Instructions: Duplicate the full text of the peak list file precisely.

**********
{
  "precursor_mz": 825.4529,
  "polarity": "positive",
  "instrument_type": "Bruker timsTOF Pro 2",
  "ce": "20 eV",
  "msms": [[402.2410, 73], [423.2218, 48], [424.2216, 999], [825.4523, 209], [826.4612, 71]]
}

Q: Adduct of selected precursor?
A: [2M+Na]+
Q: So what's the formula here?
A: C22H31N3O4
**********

{
  "precursor_mz": 825.4529,
  "polarity": "positive",
  "instrument_type": "Bruker timsTOF Pro 2",
  "ce": "20 eV",
  "msms": [[402.2410, 73], [423.2218, 48], [424.2216, 999], [825.4523, 209], [826.4612, 71]]
}

Q: Adduct of selected precursor?
A: [2M+Na]+
Q: So what's the formula here?
A: C22H31N3O4